THE SHIFT PROJECT - Camille Selvon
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A pilot project of this concept was conducted in 2010 at Youth Training Centre (YTC) for adolescents at the Golden Grove Prison Trinidad. 15 young inmates were exposed to a workshop in storytelling and animation. The outcome was a two minute animated short called ‘The Journey’This project was supported by CARICOM Secretariat and US AID

Turning those stories of dread and despair
into constructive affirmations.

She has coined her interpretation of it as ‘digital activism’. 

She currently runs a NGO in collaboration with CARICOM called ‘The Shift Project’ which is an intervention program using digital technology to bring ‘at risk’ teens into the 21st century. This project took her and two female students to Guyana and Suriname where they conducted animation workshops with at risk youths. View the Shift Project


In 2016 she spent a month in Jamaica for an intervention project called “New Path’ which used animation in prisons, funded by the Organization of American States through its Department of Public Security in Washington DC.

For just as the output of the computer is intangible and cannot be placed on a shelf, so does the inspiration she imposes, hide in the emotional, social and entrepreneurial outcomes of her interventions. She has spent her time in prisons in Trinidad and Jamaica, pulling out stories from young inmates.


Turning those stories of dread and despair into constructive affirmations. She gives the inmates an opportunity to express their fears, their trauma, and allow them to use storytelling to change the plot.


With over 20 years in the animation and digital media industry Camille now uses the Heroes Journey to rewrite the script that has kept others outside of the playing field both in the film industry and also in the play of life.

Repositioning ‘The Other’

“I do this because for too long our stories, the stories on the street, the stories of ‘the other’ have been articulated using traditional and elite script deconstruction.  These scripts do not tell our stories. 

And if they do, it is often from a distance… like David Attenborough talking about the whales in the ocean. It is time that we tell our stories without permission and it is time that the elite understands the discipline needed to simply listen without judgment and preconceived notions of what being black is. We can replace the word black with, queer, gay, autistic, blind whatever that otherness is”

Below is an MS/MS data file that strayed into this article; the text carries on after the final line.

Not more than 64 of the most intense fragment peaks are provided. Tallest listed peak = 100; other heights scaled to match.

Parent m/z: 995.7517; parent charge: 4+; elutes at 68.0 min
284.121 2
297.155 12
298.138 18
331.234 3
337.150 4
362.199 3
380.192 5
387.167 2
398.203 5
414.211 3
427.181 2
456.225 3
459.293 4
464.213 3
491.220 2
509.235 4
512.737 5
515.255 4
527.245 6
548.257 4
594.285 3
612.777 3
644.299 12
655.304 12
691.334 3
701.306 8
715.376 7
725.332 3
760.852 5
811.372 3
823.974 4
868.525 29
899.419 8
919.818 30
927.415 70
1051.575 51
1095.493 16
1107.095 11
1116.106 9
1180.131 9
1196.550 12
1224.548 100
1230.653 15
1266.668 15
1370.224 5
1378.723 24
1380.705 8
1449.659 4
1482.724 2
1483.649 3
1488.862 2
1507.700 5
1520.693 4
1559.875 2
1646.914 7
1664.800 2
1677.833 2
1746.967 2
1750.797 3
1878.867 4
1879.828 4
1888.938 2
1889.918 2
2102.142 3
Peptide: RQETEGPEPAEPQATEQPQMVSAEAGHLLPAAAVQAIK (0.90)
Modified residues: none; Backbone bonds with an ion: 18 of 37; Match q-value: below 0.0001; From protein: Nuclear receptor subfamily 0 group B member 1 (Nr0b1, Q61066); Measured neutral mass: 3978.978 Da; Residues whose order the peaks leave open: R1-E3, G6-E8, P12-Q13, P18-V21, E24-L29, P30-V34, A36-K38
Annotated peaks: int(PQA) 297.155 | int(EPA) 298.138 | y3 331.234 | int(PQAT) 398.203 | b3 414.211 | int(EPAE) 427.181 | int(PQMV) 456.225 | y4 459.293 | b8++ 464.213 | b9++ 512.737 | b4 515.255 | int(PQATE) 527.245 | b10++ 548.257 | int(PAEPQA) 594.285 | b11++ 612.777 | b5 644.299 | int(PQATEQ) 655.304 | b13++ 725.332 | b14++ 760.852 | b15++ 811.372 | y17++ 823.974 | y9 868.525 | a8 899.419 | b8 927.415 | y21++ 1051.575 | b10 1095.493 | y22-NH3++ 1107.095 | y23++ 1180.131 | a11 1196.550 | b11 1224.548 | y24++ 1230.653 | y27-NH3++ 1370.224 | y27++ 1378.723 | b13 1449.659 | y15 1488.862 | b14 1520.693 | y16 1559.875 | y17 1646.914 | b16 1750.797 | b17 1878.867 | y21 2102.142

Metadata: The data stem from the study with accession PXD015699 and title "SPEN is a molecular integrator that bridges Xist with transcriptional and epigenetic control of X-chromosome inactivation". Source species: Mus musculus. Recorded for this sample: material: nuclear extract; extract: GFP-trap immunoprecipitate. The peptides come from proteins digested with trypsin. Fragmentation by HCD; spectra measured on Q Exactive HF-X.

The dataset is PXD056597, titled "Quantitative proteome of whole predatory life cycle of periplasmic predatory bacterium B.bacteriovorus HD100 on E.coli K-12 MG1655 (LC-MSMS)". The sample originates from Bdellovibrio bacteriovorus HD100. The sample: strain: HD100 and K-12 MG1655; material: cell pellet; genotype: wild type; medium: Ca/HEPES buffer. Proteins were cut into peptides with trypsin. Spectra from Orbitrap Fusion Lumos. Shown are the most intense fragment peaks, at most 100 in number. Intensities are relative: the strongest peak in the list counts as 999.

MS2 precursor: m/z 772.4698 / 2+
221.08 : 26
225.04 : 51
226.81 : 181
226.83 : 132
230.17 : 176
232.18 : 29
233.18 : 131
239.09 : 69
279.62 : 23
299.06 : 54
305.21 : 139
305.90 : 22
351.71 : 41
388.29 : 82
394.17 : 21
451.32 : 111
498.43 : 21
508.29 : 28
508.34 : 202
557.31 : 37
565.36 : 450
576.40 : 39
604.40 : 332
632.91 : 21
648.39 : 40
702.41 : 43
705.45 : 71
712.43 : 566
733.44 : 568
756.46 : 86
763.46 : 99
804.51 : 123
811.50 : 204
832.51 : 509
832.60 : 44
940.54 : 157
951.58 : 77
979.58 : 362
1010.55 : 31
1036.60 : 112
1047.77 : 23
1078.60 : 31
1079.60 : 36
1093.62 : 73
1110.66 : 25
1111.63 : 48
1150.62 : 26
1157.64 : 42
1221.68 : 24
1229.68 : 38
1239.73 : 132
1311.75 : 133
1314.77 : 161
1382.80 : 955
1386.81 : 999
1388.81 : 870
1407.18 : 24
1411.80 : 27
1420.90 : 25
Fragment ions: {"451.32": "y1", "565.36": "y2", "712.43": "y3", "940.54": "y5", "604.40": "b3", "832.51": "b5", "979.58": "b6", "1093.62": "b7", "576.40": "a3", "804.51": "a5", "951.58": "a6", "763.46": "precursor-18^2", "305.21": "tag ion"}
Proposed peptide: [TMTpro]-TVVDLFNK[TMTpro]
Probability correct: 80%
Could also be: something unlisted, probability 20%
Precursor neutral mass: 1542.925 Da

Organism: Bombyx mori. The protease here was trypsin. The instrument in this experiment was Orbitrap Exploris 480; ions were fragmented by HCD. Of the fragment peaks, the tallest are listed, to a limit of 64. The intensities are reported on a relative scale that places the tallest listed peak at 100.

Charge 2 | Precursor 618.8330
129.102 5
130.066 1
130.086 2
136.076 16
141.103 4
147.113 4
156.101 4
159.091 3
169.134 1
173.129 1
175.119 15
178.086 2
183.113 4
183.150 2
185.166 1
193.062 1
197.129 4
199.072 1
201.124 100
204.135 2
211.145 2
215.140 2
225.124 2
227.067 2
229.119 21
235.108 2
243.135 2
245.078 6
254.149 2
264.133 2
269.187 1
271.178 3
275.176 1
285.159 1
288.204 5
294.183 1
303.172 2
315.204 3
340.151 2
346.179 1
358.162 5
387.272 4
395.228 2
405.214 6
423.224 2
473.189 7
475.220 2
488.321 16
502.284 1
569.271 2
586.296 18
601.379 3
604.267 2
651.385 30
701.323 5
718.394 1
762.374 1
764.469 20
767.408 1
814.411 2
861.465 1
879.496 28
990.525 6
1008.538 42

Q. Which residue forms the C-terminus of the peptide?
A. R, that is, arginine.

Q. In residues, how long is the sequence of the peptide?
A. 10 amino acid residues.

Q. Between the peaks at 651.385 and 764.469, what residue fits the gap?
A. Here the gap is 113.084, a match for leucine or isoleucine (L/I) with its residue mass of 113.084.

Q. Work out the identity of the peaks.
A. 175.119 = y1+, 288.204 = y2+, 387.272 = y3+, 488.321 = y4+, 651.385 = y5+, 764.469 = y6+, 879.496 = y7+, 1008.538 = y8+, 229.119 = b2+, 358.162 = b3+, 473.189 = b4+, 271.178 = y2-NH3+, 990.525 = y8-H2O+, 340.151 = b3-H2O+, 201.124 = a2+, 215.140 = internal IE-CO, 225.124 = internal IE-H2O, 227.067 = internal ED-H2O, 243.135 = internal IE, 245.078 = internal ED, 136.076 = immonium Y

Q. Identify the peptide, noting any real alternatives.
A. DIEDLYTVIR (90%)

The Power of Digital Activism Is In Its Silence.

Her work also invades the workspace. 


Currently a mentor at AMA Culture Hive which is managed by the Arts Marketing Association, part of Arts Council England’s Audience Focus programme.

Here she mentors fellows from arts, heritage or cultural organisations online, to explore and experiment with diversity, while achieving digital transformation for their organisation.  If any institution flounders about their job/role/work because the work to dig deep is too much, this is dangerous for any institution. If this is not addressed in some way it may close in on the institution that does not practice empathy.


Yes, she feels strongly that institutions can strive for empathy. How can an institution deconstruct its own ‘Heroes Journey Story Arc’, dig deep to find its catalyst for change and go down deep to the belly of the whale to create that needed change in the workplace. How can we re-frame the need for us to lead and serve our audiences to increase access where the gap is growing wider. That takes ‘internalization’ and when we do that we expose ourselves. 


We become vulnerable and not many businesses will want to go there. Ownership is critical. Re-writing the script is the way to manifest change and to lead oneself into a new paradigm of the workplace.